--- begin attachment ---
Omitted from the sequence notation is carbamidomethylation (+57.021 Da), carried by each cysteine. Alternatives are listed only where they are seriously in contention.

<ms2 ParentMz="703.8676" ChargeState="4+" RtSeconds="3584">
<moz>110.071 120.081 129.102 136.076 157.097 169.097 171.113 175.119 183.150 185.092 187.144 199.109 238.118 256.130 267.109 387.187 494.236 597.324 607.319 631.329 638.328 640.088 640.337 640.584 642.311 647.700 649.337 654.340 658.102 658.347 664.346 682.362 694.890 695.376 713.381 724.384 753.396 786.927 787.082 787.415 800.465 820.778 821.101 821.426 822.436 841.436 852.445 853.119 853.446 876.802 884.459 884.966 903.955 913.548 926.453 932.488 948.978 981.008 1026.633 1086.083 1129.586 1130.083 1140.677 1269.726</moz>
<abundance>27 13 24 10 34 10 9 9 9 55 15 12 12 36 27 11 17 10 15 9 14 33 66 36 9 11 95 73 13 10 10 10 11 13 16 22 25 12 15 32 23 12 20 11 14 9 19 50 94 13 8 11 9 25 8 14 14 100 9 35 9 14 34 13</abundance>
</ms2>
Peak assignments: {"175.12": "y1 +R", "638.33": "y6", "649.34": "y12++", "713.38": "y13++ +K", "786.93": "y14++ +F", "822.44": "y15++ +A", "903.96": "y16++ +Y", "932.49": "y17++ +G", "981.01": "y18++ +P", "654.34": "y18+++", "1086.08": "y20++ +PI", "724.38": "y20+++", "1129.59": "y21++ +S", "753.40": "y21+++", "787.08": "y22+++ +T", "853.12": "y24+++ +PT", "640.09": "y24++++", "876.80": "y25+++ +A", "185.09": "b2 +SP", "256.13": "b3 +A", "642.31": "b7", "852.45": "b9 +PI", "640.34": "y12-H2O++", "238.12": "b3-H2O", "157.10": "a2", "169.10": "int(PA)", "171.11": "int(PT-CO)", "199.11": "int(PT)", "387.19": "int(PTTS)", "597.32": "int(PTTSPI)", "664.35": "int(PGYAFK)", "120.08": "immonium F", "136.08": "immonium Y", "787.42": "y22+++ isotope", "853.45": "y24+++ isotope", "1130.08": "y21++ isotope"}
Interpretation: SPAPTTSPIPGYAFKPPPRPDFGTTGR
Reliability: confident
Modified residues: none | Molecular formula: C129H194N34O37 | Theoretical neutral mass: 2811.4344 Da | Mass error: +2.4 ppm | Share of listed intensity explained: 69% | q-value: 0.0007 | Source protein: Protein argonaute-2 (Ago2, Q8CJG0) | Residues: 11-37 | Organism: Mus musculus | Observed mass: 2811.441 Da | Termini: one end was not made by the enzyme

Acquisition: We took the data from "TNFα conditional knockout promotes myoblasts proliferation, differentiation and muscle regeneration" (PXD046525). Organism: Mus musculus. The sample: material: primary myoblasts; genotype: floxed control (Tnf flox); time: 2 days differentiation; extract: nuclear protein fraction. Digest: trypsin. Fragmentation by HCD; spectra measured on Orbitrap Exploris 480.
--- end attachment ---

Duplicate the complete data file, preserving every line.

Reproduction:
Omitted from the sequence notation is carbamidomethylation (+57.021 Da), carried by each cysteine. Alternatives are listed only where they are seriously in contention.

<ms2 ParentMz="703.8676" ChargeState="4+" RtSeconds="3584">
<moz>110.071 120.081 129.102 136.076 157.097 169.097 171.113 175.119 183.150 185.092 187.144 199.109 238.118 256.130 267.109 387.187 494.236 597.324 607.319 631.329 638.328 640.088 640.337 640.584 642.311 647.700 649.337 654.340 658.102 658.347 664.346 682.362 694.890 695.376 713.381 724.384 753.396 786.927 787.082 787.415 800.465 820.778 821.101 821.426 822.436 841.436 852.445 853.119 853.446 876.802 884.459 884.966 903.955 913.548 926.453 932.488 948.978 981.008 1026.633 1086.083 1129.586 1130.083 1140.677 1269.726</moz>
<abundance>27 13 24 10 34 10 9 9 9 55 15 12 12 36 27 11 17 10 15 9 14 33 66 36 9 11 95 73 13 10 10 10 11 13 16 22 25 12 15 32 23 12 20 11 14 9 19 50 94 13 8 11 9 25 8 14 14 100 9 35 9 14 34 13</abundance>
</ms2>
Peak assignments: {"175.12": "y1 +R", "638.33": "y6", "649.34": "y12++", "713.38": "y13++ +K", "786.93": "y14++ +F", "822.44": "y15++ +A", "903.96": "y16++ +Y", "932.49": "y17++ +G", "981.01": "y18++ +P", "654.34": "y18+++", "1086.08": "y20++ +PI", "724.38": "y20+++", "1129.59": "y21++ +S", "753.40": "y21+++", "787.08": "y22+++ +T", "853.12": "y24+++ +PT", "640.09": "y24++++", "876.80": "y25+++ +A", "185.09": "b2 +SP", "256.13": "b3 +A", "642.31": "b7", "852.45": "b9 +PI", "640.34": "y12-H2O++", "238.12": "b3-H2O", "157.10": "a2", "169.10": "int(PA)", "171.11": "int(PT-CO)", "199.11": "int(PT)", "387.19": "int(PTTS)", "597.32": "int(PTTSPI)", "664.35": "int(PGYAFK)", "120.08": "immonium F", "136.08": "immonium Y", "787.42": "y22+++ isotope", "853.45": "y24+++ isotope", "1130.08": "y21++ isotope"}
Interpretation: SPAPTTSPIPGYAFKPPPRPDFGTTGR
Reliability: confident
Modified residues: none | Molecular formula: C129H194N34O37 | Theoretical neutral mass: 2811.4344 Da | Mass error: +2.4 ppm | Share of listed intensity explained: 69% | q-value: 0.0007 | Source protein: Protein argonaute-2 (Ago2, Q8CJG0) | Residues: 11-37 | Organism: Mus musculus | Observed mass: 2811.441 Da | Termini: one end was not made by the enzyme

Acquisition: We took the data from "TNFα conditional knockout promotes myoblasts proliferation, differentiation and muscle regeneration" (PXD046525). Organism: Mus musculus. The sample: material: primary myoblasts; genotype: floxed control (Tnf flox); time: 2 days differentiation; extract: nuclear protein fraction. Digest: trypsin. Fragmentation by HCD; spectra measured on Orbitrap Exploris 480.